For Friedan, the problem wasn’t with these roles but with the isolation and restriction the outside world forced upon them. It wasn’t that it was bad to be a mother or a daughter or a wife or that women who wanted these things were wrong. It was that the expectation that this is all a woman was capable of being and should want to be was limiting and unfulfilling to many women. 

Now, this idea of restricted identities for women is not new. It’s an inherent part of the separate spheres, which began in the 18th century but really saw its heyday in the 19th century. But what was different about the post-WWII era was that women were starting to feel the damaging effects of it on their psyches. They were getting subtle messages from their mothers and grandmothers who had grown up with the separate spheres that this was not enough and shouldn’t be enough for many women. The epigraph for Lessons states:

“A mother might tell her daughter, spell it out, “Don’t be just a housewife like me.” But that daughter, sensing that her mother was too frustrated to savor the love of her husband and children, might feel: ‘I will succeed where my mother failed, I will fulfill myself as a woman,’ and never read the lesson of her mother’s life.” (p. 71)

Lessons From My Mother’s Life is exactly about the lessons mothers and grandmothers have to teach the younger generation. The stories are set in the 1950s and early 1960s, before the second-wave feminist movement. In each story, the main character sees the writing on the wall in terms of where her life has been or where it’s going and someone outside of her is trying to teach her the lessons of the feminine mystique. For example, in my story “Fumbling Toward Freedom,” Susan is a nineteen-year-old college student about to marry an upright young man still in medical school. When she attends an exhibition of Circe sculptures by an older woman artist, the artist’s work demonstrates the consequences of letting a marital relationship define who a woman is. The story ends with Susan taking a step back to examine what it is she really wants in life.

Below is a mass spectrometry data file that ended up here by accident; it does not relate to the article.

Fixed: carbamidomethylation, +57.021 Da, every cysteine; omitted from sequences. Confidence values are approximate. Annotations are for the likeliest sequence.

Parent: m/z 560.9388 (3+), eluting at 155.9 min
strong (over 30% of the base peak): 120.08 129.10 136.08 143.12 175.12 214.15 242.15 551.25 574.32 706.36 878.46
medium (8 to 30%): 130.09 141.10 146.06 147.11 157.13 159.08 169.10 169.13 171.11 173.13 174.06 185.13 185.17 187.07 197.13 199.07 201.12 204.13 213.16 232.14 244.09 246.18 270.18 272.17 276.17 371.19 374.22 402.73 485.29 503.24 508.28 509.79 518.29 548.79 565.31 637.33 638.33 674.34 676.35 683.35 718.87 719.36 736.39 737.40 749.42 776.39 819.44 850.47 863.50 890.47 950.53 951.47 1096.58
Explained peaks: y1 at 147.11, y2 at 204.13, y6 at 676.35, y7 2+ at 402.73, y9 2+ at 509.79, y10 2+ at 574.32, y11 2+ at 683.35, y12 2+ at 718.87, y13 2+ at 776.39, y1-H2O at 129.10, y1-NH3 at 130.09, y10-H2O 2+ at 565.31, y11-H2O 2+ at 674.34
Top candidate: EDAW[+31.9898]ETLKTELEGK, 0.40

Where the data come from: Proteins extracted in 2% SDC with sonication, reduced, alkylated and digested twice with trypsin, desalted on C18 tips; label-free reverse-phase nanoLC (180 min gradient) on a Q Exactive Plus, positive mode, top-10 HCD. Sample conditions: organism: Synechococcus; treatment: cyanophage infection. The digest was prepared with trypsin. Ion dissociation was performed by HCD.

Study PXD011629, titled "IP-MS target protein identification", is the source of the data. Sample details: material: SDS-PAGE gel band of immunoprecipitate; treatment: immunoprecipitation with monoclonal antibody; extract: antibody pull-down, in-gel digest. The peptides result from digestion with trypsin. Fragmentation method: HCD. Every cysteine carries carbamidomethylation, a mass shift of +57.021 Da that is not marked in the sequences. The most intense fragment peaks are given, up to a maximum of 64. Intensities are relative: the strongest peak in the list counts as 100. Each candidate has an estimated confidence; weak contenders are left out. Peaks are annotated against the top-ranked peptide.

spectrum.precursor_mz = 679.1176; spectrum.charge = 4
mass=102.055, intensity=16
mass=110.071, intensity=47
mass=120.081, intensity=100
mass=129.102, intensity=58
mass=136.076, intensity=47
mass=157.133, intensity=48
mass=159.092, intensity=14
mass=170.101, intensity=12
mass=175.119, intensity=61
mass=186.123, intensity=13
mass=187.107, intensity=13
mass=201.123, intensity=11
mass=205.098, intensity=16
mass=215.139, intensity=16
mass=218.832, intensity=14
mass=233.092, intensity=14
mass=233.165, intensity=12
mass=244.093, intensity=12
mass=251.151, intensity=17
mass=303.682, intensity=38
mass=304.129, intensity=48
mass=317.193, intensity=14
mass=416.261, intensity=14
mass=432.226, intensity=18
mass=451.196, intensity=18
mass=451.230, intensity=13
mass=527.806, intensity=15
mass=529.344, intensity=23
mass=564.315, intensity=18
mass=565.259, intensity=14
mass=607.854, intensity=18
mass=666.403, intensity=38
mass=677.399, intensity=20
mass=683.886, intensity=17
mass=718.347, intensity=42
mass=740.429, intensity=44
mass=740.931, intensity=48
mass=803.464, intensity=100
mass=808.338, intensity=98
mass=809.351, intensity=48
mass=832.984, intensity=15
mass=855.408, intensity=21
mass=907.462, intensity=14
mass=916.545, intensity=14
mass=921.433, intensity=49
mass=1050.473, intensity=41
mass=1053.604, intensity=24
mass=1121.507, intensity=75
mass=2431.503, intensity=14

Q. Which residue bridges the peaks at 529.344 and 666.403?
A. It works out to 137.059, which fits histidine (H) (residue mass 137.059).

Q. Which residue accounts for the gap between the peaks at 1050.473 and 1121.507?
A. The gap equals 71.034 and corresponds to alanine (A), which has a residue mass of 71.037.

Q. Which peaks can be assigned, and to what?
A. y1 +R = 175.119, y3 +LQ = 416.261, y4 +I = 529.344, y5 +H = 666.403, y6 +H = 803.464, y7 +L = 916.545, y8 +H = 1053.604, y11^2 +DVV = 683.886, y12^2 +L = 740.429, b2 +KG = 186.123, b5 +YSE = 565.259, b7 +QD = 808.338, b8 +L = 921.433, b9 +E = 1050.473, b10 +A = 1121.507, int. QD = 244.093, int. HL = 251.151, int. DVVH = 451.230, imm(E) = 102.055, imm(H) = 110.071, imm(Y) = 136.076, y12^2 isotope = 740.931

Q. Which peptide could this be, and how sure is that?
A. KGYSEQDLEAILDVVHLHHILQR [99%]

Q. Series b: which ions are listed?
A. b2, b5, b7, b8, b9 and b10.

Is Friedan’s book and the idea of the feminine mystique still relevant to the younger “I don’t need feminism” generation today? I explore that in this blog post.

Lessons is getting a makeover with a new cover and a few revisions and will be out in its new form on March 29th.

If you love fun, engaging mysteries set in the past, you’ll enjoy my novella The Missing Ruby Necklace! It’s available exclusively to my newsletter subscribers and you can get it here. By signing up, you’ll also get news about upcoming releases, fun facts about women’s history, classic true-crime tidbits, and more!

Works Cited

Friedan, Betty. The Feminine Mystique (50th Anniversary Edition). W. W. Norton & Company, 2013 (original publication date: 196). Kindle digital file.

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Author: tammayauthor

Writing has been Tam May’s voice since the age of fourteen. She writes stories set in the past that feature sassy and sensitive women characters. Tam is the author of the Adele Gossling Mysteries which take place in the early 20th century and features suffragist and epistolary expert Adele Gossling whose talent for solving crimes doesn’t sit well with the town’s more conventional ideas about women’s place. She has also written historical fiction about women breaking loose from the social and psychological expectations of their era. Although Tam left her heart in San Francisco, she lives in the Midwest because it’s cheaper. When she’s not writing, she’s devouring everything classic (books, films, art, music) and concocting yummy plant-based dishes.